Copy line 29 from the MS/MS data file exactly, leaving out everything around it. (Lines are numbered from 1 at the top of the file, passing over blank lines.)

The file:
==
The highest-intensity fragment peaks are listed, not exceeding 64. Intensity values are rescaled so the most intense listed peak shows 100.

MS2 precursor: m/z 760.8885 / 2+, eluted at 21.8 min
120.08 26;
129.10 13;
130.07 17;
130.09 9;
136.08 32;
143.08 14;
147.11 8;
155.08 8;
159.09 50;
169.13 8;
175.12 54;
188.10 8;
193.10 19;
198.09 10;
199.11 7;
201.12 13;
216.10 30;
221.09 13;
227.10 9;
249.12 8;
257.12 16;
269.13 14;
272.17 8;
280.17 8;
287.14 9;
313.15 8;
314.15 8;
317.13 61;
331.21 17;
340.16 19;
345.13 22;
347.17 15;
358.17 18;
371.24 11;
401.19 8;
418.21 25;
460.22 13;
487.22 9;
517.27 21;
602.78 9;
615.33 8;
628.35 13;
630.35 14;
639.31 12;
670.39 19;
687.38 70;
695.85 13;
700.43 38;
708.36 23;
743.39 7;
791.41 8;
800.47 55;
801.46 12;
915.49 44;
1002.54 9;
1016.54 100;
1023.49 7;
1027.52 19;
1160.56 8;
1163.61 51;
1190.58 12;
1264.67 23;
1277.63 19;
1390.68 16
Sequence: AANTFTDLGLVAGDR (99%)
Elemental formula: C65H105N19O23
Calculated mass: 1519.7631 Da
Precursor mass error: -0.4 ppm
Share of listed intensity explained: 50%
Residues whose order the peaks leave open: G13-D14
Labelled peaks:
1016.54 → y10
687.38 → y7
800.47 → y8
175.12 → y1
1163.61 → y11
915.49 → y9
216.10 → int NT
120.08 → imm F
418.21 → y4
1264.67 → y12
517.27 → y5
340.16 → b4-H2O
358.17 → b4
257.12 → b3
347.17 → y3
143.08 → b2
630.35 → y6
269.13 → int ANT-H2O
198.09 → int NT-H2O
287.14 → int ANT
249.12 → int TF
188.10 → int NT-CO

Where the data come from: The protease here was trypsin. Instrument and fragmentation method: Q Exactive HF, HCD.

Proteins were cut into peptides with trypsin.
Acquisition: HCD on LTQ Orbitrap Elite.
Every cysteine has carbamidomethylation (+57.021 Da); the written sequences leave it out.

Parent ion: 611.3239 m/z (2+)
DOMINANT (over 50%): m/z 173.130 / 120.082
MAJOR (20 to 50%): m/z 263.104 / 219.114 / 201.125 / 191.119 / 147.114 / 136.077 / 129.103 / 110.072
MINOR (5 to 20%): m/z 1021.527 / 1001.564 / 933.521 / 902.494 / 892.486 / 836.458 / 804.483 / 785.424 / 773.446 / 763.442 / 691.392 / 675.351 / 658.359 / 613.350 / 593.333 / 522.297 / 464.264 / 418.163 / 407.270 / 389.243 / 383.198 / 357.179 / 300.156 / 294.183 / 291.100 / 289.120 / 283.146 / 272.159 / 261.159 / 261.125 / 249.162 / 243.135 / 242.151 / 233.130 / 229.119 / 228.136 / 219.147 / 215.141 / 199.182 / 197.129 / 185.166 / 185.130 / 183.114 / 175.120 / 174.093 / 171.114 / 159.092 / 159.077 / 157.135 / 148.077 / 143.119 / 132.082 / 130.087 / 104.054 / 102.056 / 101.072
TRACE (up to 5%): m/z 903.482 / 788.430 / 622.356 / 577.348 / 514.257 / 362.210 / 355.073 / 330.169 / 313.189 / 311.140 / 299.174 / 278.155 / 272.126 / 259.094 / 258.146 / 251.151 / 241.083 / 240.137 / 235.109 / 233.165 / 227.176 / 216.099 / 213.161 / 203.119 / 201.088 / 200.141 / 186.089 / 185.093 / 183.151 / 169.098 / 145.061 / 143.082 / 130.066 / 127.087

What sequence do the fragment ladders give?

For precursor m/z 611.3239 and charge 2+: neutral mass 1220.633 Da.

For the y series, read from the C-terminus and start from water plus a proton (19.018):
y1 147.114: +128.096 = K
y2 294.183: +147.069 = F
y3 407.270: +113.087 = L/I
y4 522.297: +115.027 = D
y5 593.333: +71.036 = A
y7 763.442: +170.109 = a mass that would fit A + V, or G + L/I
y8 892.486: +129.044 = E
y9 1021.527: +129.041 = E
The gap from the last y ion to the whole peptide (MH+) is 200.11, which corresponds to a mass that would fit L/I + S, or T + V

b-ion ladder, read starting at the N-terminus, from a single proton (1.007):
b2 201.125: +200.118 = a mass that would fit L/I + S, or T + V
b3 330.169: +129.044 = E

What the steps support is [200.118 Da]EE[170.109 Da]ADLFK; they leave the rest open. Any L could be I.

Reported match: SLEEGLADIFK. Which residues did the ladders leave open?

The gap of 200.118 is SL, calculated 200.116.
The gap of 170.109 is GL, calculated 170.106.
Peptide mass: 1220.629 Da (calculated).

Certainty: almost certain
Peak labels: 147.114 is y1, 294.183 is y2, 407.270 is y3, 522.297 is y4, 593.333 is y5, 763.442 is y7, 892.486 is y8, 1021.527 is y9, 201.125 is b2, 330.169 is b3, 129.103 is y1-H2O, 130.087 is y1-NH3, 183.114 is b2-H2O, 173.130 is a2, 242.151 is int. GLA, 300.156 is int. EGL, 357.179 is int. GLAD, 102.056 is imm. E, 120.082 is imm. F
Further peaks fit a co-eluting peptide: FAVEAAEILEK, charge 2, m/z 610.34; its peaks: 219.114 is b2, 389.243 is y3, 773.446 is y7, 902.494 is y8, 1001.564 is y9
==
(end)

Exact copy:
314.15 8;